The Rose investigation has cleared tests for 11-year-olds but heads in Wandsworth are still being questioned. Sarah Cassidy reports.
ALLEGATIONS that this year's English tests for 11-year-olds were rigged to help the Government meet its ambitious literacy targets were without foundation, an independent inquiry has concluded.
The three-week investigation found no evidence that the Government or its officials had tried to boost this year's test results by lowering the pass mark, the inquiry team said.
But they recommended a thorough review after the 2002 tests on which Education Secretary David Blunkett's literacy and numeracy targets are based.
Because of the "high stakes" attached to the 2002 tests, the existing procedures should not be changed until after the target deadline, the panel said.
The investigation was launched last month after claims that the Qualifications and Curriculum Authority, the quango responsible for the tests, had lowered the pass mark from 51 per cent last year to 47 per cent this year. The pass mark has since been raised to 48.
Inquiry chairman Jim Rose, formerly head of inspection at the Office for Standards in Education, said: "We could find no evidence whatsoever that the QCA or its agencies, let alone ministers or officials at the Department for Education and Employment, sought to influence the tests, or the arrangements governing them, in order to meet national targets in English and mathematics for 2002."
However, the five-strong team found "surprising" weaknesses in the test despite an extensive development process and checking procedures. The key stage 2 English test was weakened by unclear illustrations and ambiguous wording, teachers and markers told the inquiry team.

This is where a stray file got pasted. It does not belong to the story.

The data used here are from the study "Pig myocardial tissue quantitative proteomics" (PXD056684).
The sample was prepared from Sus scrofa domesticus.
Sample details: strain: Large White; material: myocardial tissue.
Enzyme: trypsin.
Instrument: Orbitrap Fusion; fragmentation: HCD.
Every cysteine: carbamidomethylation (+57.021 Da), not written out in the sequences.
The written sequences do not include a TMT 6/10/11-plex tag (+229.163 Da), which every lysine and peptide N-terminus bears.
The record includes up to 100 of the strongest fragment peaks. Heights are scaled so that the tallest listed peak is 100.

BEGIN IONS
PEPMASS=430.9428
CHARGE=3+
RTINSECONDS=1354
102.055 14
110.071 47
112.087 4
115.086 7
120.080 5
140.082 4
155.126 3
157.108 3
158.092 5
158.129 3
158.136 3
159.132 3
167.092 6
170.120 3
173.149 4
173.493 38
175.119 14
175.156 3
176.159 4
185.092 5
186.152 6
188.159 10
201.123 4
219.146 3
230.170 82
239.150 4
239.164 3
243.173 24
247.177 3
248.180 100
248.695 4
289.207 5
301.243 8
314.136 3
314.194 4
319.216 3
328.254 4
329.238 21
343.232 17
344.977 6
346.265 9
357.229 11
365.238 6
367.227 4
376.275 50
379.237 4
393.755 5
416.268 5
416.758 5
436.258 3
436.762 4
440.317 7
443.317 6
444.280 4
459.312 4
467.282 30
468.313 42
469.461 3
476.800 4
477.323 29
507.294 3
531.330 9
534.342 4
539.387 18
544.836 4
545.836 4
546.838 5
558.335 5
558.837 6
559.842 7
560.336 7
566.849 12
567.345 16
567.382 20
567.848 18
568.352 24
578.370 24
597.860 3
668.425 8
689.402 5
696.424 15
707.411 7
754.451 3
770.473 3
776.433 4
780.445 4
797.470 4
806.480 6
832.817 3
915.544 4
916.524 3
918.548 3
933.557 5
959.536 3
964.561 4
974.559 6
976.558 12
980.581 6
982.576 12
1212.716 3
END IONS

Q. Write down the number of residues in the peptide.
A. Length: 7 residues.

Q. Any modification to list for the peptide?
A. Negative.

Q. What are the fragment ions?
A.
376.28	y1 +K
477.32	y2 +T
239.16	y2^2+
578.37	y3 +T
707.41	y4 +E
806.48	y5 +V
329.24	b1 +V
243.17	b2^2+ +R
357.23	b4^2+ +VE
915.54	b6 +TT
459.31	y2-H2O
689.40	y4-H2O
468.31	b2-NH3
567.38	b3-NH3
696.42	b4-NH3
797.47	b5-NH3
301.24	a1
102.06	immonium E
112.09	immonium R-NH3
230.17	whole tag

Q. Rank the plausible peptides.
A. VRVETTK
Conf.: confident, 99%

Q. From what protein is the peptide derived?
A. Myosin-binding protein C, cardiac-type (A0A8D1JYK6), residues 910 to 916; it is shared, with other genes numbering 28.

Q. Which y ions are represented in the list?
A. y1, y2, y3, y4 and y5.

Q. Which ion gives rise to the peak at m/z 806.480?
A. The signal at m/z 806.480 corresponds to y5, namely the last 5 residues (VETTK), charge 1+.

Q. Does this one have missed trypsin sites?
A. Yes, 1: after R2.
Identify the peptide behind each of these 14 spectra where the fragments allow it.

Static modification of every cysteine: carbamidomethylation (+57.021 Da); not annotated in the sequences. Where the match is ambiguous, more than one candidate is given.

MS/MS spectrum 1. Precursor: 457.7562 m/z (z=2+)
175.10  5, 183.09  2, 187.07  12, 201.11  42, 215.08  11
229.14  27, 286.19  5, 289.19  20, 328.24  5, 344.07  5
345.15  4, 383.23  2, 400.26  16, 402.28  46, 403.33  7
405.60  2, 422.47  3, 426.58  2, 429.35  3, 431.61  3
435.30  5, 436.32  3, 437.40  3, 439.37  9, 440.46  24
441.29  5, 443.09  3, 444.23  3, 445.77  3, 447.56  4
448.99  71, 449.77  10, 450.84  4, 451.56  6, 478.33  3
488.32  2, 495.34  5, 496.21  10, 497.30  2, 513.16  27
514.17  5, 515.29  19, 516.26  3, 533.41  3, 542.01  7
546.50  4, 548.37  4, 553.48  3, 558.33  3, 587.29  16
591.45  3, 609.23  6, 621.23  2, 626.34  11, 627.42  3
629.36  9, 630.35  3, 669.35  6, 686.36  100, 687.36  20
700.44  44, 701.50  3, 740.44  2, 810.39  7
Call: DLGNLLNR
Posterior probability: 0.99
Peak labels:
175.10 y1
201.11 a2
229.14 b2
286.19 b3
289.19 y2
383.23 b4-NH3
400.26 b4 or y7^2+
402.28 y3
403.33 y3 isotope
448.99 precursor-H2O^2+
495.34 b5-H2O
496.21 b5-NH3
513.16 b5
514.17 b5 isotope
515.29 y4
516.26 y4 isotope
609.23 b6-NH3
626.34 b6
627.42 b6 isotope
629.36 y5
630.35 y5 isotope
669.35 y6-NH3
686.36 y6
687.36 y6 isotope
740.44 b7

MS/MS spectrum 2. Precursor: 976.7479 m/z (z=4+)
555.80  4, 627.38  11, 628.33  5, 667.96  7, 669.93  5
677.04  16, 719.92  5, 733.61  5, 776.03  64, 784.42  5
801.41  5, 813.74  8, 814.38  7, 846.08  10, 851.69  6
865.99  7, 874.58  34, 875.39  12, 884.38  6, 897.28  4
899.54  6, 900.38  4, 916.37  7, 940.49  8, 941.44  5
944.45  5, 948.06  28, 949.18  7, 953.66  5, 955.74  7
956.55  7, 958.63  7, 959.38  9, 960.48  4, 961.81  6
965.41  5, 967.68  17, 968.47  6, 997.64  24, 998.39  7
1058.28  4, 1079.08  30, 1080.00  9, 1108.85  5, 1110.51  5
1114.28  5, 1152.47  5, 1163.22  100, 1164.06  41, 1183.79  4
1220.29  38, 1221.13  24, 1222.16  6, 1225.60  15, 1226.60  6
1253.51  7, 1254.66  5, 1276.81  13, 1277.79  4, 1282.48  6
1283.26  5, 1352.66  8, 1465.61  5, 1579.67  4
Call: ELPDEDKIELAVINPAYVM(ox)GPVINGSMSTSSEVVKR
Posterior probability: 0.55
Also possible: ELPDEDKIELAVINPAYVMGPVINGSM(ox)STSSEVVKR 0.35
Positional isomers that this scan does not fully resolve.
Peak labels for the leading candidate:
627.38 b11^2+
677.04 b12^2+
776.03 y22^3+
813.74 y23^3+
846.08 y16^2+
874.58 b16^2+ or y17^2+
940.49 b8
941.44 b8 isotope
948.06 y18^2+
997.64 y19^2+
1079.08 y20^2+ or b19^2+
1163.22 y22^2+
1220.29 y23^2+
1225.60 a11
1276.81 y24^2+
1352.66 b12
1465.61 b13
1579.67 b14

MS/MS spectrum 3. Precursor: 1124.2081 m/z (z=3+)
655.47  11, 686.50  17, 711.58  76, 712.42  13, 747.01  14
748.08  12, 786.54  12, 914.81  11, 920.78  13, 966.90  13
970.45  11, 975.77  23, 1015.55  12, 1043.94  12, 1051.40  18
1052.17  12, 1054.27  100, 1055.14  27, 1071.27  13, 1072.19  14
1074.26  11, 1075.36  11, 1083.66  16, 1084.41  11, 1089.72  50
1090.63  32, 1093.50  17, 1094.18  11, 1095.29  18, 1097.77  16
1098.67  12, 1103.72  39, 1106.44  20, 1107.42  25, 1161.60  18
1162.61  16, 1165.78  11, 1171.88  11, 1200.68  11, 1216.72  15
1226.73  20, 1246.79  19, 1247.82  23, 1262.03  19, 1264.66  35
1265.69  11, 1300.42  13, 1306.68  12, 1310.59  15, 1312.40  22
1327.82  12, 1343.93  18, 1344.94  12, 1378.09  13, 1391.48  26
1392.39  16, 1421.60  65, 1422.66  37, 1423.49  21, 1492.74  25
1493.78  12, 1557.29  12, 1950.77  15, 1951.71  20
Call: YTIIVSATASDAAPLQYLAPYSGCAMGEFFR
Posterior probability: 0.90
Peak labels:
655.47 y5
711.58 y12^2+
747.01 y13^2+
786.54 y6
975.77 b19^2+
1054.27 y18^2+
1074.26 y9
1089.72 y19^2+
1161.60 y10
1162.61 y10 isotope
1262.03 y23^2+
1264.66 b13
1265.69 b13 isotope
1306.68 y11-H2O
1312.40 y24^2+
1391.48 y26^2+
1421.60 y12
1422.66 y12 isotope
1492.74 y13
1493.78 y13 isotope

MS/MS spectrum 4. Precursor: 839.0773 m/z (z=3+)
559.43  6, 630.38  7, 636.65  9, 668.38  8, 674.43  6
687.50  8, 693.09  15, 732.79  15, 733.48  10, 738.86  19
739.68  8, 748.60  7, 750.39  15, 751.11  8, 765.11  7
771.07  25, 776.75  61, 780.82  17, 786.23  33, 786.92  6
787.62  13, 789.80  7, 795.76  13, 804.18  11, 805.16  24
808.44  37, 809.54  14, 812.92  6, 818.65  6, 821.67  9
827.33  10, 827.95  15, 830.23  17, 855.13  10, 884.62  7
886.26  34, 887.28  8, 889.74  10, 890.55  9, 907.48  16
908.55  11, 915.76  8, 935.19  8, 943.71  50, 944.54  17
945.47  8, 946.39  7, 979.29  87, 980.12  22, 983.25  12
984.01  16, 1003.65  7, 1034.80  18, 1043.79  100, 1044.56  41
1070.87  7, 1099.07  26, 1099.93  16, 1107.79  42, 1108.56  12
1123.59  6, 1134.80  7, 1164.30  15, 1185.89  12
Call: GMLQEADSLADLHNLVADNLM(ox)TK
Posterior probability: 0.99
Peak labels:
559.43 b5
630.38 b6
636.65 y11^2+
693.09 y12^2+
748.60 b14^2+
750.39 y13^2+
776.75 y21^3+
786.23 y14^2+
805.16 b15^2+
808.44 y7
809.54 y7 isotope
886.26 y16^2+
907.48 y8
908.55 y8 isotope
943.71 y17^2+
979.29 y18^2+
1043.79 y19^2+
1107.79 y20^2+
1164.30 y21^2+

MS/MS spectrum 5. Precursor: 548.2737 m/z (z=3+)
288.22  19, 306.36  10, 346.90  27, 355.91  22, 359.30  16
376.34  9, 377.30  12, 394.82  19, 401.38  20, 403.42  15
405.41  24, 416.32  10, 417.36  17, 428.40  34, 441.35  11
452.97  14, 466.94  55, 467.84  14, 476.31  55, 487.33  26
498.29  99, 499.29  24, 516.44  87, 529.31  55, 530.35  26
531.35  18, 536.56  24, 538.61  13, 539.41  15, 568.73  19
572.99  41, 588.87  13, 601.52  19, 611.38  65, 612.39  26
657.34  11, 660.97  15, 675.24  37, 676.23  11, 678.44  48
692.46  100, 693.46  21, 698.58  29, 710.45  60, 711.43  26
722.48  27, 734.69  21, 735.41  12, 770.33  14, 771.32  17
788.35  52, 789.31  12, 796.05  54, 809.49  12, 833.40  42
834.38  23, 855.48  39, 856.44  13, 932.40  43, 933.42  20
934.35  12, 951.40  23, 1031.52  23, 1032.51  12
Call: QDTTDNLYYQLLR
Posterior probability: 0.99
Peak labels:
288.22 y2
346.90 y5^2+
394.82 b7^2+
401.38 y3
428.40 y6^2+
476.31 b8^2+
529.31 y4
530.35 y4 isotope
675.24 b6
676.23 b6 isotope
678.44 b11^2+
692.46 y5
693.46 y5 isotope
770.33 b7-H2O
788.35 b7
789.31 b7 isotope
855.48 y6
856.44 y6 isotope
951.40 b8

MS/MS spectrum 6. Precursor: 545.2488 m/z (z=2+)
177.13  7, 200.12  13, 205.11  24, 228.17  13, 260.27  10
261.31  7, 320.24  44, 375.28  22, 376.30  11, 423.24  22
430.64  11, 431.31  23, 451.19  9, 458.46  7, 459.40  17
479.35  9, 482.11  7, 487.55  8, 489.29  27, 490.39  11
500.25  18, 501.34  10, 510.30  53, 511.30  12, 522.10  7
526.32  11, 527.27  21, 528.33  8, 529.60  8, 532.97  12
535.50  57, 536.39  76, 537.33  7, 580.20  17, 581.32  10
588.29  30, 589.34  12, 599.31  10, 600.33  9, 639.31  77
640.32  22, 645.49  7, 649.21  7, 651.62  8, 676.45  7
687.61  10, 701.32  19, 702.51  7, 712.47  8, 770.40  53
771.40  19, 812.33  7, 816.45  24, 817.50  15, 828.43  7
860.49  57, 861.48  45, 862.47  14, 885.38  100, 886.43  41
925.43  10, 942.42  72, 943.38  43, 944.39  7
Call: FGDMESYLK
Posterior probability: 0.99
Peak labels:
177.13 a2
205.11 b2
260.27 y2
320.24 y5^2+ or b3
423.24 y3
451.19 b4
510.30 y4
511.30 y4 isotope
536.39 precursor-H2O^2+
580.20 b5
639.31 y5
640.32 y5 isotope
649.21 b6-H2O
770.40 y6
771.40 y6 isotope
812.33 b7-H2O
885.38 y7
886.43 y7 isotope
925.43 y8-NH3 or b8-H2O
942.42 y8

Teachers should be more involved in test development because they are most likely to know what children will find potentially ambiguous or confusing in the way that test questions are framed, the panel found.
The team was also concerned that QCA officials debating where to draw the pass mark were allowed to consider how many more children would be pushed over the "pass" threshold.
To the surprise of the inquiry team, officials also discussed whether each boost in results would "seem plausible" compared to previous years' results.
Test markers were put under too much pressure by the tight deadlines needed to ensure that parents got the results before the end of the summer term.
Their report said: "The present timetable puts pressure on markers partly to give schools and others as much time as possible to use the results of the tests. This trade-off threatens the quality of marking and needs to be reviewed."
Nicholas Tate, QCA chief executive, writing in The TES today, said: "This was not the first time national tests had been the victim of misreporting and headline-seeking. Nor was it the first time I had despaired of explaining to people who wished to believe otherwise that tests vary slightly in difficulty from year to year and that to maintain a consistent standard pass marks will also need to vary.
"The report vindicates both Government and the Qualifications and Curriculum Authority. There was no political interference. There was no "fiddling" with the difficulty of the tests to improve the results."